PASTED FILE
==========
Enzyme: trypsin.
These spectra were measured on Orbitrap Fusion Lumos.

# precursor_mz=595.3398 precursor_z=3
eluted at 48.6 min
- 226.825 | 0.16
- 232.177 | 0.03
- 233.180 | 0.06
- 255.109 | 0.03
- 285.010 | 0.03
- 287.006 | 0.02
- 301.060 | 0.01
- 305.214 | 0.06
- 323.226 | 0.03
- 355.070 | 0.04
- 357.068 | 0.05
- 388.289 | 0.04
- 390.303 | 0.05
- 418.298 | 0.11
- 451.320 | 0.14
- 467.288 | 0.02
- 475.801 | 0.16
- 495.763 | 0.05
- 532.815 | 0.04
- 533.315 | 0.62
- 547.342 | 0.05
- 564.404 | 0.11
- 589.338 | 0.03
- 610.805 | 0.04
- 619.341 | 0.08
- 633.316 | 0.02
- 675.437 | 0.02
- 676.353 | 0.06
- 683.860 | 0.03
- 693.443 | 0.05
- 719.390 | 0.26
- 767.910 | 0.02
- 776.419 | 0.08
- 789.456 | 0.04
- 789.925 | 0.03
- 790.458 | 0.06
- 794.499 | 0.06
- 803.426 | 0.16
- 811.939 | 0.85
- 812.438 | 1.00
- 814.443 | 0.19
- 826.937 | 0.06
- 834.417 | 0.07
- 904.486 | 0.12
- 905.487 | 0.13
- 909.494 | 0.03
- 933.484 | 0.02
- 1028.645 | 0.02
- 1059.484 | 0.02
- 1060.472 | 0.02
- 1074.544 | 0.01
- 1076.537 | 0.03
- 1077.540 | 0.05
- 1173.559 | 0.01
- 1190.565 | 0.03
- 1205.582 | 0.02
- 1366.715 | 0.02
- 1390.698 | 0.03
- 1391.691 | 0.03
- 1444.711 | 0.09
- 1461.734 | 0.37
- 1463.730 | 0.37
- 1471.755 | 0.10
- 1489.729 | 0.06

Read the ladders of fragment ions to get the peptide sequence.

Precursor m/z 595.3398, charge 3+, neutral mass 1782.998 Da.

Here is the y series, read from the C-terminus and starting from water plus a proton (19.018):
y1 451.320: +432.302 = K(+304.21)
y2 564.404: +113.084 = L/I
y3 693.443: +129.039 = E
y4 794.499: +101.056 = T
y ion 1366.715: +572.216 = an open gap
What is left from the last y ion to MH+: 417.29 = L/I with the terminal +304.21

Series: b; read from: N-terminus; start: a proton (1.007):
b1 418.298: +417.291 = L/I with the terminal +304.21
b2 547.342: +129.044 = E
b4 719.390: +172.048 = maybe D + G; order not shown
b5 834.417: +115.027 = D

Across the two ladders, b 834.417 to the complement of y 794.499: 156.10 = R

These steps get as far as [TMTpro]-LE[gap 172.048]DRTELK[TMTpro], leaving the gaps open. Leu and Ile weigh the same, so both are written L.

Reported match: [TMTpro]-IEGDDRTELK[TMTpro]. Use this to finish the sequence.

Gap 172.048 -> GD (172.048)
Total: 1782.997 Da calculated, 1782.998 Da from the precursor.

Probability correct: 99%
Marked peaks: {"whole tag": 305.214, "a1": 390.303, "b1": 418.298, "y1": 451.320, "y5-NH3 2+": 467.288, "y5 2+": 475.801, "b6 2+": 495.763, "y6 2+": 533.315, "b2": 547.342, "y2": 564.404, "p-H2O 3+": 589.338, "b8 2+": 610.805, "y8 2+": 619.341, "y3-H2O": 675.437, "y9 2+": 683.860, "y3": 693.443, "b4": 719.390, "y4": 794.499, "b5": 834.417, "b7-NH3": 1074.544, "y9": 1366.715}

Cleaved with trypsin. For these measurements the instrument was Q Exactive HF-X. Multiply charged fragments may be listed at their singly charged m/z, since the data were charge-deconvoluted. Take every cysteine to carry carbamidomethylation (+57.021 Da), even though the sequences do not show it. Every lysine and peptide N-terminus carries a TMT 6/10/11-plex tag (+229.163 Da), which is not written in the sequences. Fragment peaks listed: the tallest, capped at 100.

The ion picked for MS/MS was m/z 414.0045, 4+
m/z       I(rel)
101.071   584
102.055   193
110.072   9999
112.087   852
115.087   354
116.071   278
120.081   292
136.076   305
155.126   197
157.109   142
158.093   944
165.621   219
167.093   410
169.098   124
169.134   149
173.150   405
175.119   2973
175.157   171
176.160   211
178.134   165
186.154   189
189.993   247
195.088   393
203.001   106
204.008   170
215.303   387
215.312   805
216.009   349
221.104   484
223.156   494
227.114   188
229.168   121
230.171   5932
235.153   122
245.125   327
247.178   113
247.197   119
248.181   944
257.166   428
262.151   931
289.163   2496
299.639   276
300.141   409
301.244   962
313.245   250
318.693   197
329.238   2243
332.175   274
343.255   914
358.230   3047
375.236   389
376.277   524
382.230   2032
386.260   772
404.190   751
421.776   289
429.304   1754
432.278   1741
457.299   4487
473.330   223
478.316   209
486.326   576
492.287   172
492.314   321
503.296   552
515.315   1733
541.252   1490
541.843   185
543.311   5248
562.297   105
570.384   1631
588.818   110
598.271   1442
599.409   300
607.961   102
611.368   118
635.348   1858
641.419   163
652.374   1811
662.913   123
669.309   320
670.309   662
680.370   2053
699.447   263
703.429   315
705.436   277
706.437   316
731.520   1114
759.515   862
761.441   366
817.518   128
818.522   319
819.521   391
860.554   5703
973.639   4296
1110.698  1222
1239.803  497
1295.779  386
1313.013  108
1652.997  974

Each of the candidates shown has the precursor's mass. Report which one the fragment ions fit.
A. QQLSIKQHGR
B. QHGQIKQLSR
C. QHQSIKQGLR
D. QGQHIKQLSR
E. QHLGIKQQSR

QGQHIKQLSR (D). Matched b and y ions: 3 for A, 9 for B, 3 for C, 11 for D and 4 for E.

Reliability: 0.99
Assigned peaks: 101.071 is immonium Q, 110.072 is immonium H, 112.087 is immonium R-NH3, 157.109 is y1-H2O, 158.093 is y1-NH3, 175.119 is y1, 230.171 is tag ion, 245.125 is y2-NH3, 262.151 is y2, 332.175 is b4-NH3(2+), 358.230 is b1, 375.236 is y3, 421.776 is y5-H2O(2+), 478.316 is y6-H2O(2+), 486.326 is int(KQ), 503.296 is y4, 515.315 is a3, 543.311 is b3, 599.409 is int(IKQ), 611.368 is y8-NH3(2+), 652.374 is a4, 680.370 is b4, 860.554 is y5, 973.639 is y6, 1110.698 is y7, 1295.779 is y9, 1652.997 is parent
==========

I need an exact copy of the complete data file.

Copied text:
Enzyme: trypsin.
These spectra were measured on Orbitrap Fusion Lumos.

# precursor_mz=595.3398 precursor_z=3
eluted at 48.6 min
- 226.825 | 0.16
- 232.177 | 0.03
- 233.180 | 0.06
- 255.109 | 0.03
- 285.010 | 0.03
- 287.006 | 0.02
- 301.060 | 0.01
- 305.214 | 0.06
- 323.226 | 0.03
- 355.070 | 0.04
- 357.068 | 0.05
- 388.289 | 0.04
- 390.303 | 0.05
- 418.298 | 0.11
- 451.320 | 0.14
- 467.288 | 0.02
- 475.801 | 0.16
- 495.763 | 0.05
- 532.815 | 0.04
- 533.315 | 0.62
- 547.342 | 0.05
- 564.404 | 0.11
- 589.338 | 0.03
- 610.805 | 0.04
- 619.341 | 0.08
- 633.316 | 0.02
- 675.437 | 0.02
- 676.353 | 0.06
- 683.860 | 0.03
- 693.443 | 0.05
- 719.390 | 0.26
- 767.910 | 0.02
- 776.419 | 0.08
- 789.456 | 0.04
- 789.925 | 0.03
- 790.458 | 0.06
- 794.499 | 0.06
- 803.426 | 0.16
- 811.939 | 0.85
- 812.438 | 1.00
- 814.443 | 0.19
- 826.937 | 0.06
- 834.417 | 0.07
- 904.486 | 0.12
- 905.487 | 0.13
- 909.494 | 0.03
- 933.484 | 0.02
- 1028.645 | 0.02
- 1059.484 | 0.02
- 1060.472 | 0.02
- 1074.544 | 0.01
- 1076.537 | 0.03
- 1077.540 | 0.05
- 1173.559 | 0.01
- 1190.565 | 0.03
- 1205.582 | 0.02
- 1366.715 | 0.02
- 1390.698 | 0.03
- 1391.691 | 0.03
- 1444.711 | 0.09
- 1461.734 | 0.37
- 1463.730 | 0.37
- 1471.755 | 0.10
- 1489.729 | 0.06

Read the ladders of fragment ions to get the peptide sequence.

Precursor m/z 595.3398, charge 3+, neutral mass 1782.998 Da.

Here is the y series, read from the C-terminus and starting from water plus a proton (19.018):
y1 451.320: +432.302 = K(+304.21)
y2 564.404: +113.084 = L/I
y3 693.443: +129.039 = E
y4 794.499: +101.056 = T
y ion 1366.715: +572.216 = an open gap
What is left from the last y ion to MH+: 417.29 = L/I with the terminal +304.21

Series: b; read from: N-terminus; start: a proton (1.007):
b1 418.298: +417.291 = L/I with the terminal +304.21
b2 547.342: +129.044 = E
b4 719.390: +172.048 = maybe D + G; order not shown
b5 834.417: +115.027 = D

Across the two ladders, b 834.417 to the complement of y 794.499: 156.10 = R

These steps get as far as [TMTpro]-LE[gap 172.048]DRTELK[TMTpro], leaving the gaps open. Leu and Ile weigh the same, so both are written L.

Reported match: [TMTpro]-IEGDDRTELK[TMTpro]. Use this to finish the sequence.

Gap 172.048 -> GD (172.048)
Total: 1782.997 Da calculated, 1782.998 Da from the precursor.

Probability correct: 99%
Marked peaks: {"whole tag": 305.214, "a1": 390.303, "b1": 418.298, "y1": 451.320, "y5-NH3 2+": 467.288, "y5 2+": 475.801, "b6 2+": 495.763, "y6 2+": 533.315, "b2": 547.342, "y2": 564.404, "p-H2O 3+": 589.338, "b8 2+": 610.805, "y8 2+": 619.341, "y3-H2O": 675.437, "y9 2+": 683.860, "y3": 693.443, "b4": 719.390, "y4": 794.499, "b5": 834.417, "b7-NH3": 1074.544, "y9": 1366.715}

Cleaved with trypsin. For these measurements the instrument was Q Exactive HF-X. Multiply charged fragments may be listed at their singly charged m/z, since the data were charge-deconvoluted. Take every cysteine to carry carbamidomethylation (+57.021 Da), even though the sequences do not show it. Every lysine and peptide N-terminus carries a TMT 6/10/11-plex tag (+229.163 Da), which is not written in the sequences. Fragment peaks listed: the tallest, capped at 100.

The ion picked for MS/MS was m/z 414.0045, 4+
m/z       I(rel)
101.071   584
102.055   193
110.072   9999
112.087   852
115.087   354
116.071   278
120.081   292
136.076   305
155.126   197
157.109   142
158.093   944
165.621   219
167.093   410
169.098   124
169.134   149
173.150   405
175.119   2973
175.157   171
176.160   211
178.134   165
186.154   189
189.993   247
195.088   393
203.001   106
204.008   170
215.303   387
215.312   805
216.009   349
221.104   484
223.156   494
227.114   188
229.168   121
230.171   5932
235.153   122
245.125   327
247.178   113
247.197   119
248.181   944
257.166   428
262.151   931
289.163   2496
299.639   276
300.141   409
301.244   962
313.245   250
318.693   197
329.238   2243
332.175   274
343.255   914
358.230   3047
375.236   389
376.277   524
382.230   2032
386.260   772
404.190   751
421.776   289
429.304   1754
432.278   1741
457.299   4487
473.330   223
478.316   209
486.326   576
492.287   172
492.314   321
503.296   552
515.315   1733
541.252   1490
541.843   185
543.311   5248
562.297   105
570.384   1631
588.818   110
598.271   1442
599.409   300
607.961   102
611.368   118
635.348   1858
641.419   163
652.374   1811
662.913   123
669.309   320
670.309   662
680.370   2053
699.447   263
703.429   315
705.436   277
706.437   316
731.520   1114
759.515   862
761.441   366
817.518   128
818.522   319
819.521   391
860.554   5703
973.639   4296
1110.698  1222
1239.803  497
1295.779  386
1313.013  108
1652.997  974

Each of the candidates shown has the precursor's mass. Report which one the fragment ions fit.
A. QQLSIKQHGR
B. QHGQIKQLSR
C. QHQSIKQGLR
D. QGQHIKQLSR
E. QHLGIKQQSR

QGQHIKQLSR (D). Matched b and y ions: 3 for A, 9 for B, 3 for C, 11 for D and 4 for E.

Reliability: 0.99
Assigned peaks: 101.071 is immonium Q, 110.072 is immonium H, 112.087 is immonium R-NH3, 157.109 is y1-H2O, 158.093 is y1-NH3, 175.119 is y1, 230.171 is tag ion, 245.125 is y2-NH3, 262.151 is y2, 332.175 is b4-NH3(2+), 358.230 is b1, 375.236 is y3, 421.776 is y5-H2O(2+), 478.316 is y6-H2O(2+), 486.326 is int(KQ), 503.296 is y4, 515.315 is a3, 543.311 is b3, 599.409 is int(IKQ), 611.368 is y8-NH3(2+), 652.374 is a4, 680.370 is b4, 860.554 is y5, 973.639 is y6, 1110.698 is y7, 1295.779 is y9, 1652.997 is parent